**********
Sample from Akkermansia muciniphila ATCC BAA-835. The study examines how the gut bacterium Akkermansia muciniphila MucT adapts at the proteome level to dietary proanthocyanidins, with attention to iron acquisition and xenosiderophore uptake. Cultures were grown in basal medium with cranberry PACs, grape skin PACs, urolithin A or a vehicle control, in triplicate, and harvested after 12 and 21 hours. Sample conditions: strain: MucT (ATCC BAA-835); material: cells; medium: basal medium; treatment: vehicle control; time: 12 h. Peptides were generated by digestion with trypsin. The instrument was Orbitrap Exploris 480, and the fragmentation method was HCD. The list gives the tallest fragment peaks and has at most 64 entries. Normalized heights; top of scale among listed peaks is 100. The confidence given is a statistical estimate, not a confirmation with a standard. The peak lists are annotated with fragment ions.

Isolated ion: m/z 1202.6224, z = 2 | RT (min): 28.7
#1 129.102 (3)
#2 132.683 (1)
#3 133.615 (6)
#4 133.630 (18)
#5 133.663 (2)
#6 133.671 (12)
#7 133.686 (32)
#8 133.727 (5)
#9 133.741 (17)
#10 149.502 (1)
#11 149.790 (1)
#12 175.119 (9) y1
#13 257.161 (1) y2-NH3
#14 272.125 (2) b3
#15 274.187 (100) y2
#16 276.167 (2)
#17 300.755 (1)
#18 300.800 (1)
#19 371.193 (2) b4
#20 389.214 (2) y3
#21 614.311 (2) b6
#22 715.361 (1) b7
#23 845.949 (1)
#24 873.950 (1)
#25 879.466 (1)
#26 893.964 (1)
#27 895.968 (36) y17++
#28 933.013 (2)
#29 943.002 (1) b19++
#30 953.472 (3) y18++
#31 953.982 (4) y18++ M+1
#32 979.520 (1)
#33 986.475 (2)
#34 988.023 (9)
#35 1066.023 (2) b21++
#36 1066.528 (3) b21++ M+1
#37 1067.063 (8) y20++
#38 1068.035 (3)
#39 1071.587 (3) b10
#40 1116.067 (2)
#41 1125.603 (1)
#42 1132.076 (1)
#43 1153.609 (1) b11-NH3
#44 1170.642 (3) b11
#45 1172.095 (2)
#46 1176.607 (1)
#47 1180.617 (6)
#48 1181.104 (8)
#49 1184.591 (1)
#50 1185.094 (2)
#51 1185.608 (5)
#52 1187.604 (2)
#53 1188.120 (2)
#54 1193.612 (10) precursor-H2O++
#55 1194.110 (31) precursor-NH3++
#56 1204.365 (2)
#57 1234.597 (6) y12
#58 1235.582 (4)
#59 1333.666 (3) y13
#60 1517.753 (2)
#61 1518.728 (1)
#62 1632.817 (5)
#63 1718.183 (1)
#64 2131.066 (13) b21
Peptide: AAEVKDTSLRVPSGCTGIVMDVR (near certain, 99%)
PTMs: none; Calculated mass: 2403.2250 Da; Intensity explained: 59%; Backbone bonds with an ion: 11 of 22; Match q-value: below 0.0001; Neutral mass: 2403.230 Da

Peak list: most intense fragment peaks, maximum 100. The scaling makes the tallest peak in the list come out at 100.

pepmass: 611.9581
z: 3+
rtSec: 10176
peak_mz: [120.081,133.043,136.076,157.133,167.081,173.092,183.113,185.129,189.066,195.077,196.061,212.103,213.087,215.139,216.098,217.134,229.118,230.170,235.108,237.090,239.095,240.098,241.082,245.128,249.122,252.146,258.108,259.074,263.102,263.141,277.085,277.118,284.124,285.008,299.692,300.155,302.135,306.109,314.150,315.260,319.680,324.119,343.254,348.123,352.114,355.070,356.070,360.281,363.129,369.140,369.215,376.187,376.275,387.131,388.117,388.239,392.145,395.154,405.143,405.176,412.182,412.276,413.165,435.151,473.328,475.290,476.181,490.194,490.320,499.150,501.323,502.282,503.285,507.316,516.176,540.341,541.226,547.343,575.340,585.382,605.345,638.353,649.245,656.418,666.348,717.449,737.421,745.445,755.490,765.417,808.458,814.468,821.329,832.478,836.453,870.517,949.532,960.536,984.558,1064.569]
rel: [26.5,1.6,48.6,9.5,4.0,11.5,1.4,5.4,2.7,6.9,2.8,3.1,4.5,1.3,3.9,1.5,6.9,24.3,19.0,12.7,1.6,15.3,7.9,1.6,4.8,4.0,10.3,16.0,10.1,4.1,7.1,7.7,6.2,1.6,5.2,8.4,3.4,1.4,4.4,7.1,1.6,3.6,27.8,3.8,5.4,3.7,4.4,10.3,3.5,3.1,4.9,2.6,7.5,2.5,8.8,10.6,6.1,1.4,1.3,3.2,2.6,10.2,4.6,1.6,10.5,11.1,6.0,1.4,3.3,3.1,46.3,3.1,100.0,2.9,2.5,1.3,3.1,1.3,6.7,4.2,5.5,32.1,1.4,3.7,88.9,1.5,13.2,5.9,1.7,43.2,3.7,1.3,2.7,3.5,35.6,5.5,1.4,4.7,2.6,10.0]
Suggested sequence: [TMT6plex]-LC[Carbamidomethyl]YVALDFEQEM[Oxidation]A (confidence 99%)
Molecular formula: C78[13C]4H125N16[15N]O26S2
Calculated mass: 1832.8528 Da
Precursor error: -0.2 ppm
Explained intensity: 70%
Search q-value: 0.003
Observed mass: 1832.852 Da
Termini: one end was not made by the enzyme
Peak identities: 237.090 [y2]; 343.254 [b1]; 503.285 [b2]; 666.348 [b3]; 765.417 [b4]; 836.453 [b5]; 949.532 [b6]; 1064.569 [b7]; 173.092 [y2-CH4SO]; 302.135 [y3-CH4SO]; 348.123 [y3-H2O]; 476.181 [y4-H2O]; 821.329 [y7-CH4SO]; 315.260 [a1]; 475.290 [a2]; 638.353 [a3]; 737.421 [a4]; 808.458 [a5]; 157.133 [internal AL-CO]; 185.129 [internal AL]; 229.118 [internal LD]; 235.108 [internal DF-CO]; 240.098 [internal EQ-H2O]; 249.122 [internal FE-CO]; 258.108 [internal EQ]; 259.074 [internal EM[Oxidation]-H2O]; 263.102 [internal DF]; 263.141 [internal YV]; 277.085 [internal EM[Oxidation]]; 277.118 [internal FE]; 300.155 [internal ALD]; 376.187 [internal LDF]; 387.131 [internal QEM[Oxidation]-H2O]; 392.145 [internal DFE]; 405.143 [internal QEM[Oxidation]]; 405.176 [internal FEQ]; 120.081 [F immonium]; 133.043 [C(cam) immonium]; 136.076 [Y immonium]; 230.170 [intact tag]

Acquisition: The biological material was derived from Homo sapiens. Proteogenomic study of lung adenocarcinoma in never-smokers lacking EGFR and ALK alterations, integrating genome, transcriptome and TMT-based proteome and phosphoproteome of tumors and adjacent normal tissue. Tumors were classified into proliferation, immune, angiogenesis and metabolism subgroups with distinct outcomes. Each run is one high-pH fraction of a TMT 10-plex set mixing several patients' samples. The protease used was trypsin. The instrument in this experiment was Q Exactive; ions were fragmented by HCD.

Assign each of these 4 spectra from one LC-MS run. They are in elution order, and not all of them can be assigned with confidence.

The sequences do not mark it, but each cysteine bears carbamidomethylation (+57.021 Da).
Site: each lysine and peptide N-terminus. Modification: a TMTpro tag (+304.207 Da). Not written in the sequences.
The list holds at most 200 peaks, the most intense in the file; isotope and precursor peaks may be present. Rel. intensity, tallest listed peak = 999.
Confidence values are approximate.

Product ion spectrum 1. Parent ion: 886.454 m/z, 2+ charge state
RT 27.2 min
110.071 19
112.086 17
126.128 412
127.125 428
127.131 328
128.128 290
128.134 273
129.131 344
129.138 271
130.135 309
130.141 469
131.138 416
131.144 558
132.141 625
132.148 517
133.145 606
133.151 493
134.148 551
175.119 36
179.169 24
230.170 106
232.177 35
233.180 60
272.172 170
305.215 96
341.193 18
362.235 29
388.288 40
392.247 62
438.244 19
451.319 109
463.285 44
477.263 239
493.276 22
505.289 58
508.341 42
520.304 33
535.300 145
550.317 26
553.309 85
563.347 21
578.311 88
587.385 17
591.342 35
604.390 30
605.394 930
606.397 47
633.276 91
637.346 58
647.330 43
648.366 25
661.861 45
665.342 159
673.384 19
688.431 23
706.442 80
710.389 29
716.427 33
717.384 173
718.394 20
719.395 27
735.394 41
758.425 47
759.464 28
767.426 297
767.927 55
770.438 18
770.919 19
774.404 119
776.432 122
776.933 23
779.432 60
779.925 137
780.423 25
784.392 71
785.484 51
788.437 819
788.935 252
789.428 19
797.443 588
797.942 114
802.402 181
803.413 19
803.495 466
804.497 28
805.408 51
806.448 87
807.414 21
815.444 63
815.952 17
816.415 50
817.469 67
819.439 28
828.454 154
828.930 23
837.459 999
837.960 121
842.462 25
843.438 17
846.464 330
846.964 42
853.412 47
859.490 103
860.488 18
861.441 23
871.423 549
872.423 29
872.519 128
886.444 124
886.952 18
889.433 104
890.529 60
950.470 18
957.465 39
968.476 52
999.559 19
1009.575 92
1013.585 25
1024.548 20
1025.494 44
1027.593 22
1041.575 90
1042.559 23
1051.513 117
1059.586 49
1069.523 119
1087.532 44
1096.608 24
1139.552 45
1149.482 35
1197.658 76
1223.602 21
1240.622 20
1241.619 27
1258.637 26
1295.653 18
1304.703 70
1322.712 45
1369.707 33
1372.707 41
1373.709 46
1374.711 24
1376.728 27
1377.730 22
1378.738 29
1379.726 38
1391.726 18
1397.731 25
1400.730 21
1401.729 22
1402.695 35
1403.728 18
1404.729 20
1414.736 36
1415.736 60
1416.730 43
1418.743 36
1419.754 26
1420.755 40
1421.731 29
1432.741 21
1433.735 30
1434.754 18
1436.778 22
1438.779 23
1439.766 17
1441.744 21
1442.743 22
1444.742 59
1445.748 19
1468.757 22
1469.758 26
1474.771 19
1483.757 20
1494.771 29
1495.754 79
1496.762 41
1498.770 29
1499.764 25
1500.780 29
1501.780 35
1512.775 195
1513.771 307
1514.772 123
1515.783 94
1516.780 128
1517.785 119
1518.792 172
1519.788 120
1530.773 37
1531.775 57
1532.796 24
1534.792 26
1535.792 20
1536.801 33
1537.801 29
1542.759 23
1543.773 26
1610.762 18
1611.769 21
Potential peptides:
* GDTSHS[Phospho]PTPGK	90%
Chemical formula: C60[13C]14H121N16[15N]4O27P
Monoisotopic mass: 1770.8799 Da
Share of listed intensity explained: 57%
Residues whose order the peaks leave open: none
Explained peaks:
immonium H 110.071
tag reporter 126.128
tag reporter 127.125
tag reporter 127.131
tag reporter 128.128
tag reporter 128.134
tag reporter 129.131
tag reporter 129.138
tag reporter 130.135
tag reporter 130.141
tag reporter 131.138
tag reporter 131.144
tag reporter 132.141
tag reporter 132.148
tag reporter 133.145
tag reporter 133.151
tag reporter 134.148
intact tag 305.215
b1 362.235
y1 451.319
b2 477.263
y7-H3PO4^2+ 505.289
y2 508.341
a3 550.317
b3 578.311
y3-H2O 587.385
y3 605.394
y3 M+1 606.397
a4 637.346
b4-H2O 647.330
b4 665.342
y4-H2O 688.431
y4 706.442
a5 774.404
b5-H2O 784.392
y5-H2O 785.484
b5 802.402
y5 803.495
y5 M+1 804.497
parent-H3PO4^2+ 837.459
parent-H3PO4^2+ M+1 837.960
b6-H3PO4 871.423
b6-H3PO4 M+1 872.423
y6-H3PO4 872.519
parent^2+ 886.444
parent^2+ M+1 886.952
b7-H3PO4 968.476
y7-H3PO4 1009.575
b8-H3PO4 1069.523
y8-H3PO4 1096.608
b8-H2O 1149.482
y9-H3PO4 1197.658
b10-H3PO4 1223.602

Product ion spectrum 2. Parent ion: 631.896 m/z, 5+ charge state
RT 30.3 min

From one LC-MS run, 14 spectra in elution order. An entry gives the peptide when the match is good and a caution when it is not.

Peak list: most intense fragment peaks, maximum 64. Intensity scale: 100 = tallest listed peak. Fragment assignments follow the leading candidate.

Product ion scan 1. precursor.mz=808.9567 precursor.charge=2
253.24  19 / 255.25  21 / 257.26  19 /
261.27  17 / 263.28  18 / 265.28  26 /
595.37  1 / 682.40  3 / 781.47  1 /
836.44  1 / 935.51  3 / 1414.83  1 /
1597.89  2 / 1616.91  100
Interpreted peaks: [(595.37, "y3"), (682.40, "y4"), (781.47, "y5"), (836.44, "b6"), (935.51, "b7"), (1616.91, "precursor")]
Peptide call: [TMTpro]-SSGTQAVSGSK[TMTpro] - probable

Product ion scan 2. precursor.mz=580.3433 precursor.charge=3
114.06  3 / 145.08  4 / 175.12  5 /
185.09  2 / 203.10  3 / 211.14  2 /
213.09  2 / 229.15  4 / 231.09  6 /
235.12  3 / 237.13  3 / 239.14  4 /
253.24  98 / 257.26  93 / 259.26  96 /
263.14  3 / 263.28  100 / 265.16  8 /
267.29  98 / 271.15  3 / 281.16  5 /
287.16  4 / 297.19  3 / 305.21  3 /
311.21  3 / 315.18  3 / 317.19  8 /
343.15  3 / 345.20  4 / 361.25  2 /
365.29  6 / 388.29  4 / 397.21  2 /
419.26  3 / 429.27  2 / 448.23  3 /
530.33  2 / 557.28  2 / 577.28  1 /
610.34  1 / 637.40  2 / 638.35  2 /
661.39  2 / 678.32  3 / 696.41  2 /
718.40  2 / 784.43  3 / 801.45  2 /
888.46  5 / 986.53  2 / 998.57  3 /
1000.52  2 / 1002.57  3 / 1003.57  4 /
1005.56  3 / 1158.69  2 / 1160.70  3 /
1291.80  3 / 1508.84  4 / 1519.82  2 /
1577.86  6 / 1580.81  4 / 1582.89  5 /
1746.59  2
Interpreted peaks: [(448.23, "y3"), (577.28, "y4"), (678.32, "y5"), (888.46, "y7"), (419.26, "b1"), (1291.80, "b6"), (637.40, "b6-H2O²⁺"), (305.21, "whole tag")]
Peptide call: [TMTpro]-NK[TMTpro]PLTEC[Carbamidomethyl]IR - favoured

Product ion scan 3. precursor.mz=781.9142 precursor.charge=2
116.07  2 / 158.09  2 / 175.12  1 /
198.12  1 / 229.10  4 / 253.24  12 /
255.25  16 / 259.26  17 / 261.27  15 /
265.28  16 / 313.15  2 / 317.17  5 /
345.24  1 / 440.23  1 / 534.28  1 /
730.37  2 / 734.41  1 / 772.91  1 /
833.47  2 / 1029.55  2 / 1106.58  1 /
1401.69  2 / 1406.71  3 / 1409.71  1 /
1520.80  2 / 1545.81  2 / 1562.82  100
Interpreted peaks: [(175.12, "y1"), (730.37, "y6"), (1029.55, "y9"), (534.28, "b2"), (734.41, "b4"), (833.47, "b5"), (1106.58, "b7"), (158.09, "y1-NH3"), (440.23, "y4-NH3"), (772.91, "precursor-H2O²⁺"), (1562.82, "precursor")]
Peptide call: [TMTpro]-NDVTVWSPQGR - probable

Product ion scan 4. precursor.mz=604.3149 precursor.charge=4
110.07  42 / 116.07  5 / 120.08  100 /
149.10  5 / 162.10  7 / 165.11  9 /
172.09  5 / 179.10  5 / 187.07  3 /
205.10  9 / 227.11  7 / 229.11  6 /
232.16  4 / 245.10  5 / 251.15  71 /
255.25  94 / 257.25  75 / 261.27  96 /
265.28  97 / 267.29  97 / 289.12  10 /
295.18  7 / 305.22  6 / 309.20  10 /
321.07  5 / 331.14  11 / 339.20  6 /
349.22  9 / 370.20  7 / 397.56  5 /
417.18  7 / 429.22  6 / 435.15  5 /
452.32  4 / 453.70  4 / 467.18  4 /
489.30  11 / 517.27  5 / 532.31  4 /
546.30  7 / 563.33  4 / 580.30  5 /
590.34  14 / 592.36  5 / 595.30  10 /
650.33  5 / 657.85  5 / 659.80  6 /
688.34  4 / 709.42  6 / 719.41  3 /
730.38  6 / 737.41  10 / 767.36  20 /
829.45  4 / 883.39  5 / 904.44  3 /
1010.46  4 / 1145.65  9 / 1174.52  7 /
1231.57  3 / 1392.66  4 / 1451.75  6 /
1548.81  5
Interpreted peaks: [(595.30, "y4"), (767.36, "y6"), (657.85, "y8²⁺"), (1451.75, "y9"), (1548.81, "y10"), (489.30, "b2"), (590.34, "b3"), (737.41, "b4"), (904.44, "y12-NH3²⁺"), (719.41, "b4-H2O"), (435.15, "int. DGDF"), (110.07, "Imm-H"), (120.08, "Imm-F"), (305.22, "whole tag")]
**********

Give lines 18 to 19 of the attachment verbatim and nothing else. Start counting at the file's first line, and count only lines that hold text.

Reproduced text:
#16 276.167 (2)
#17 300.755 (1)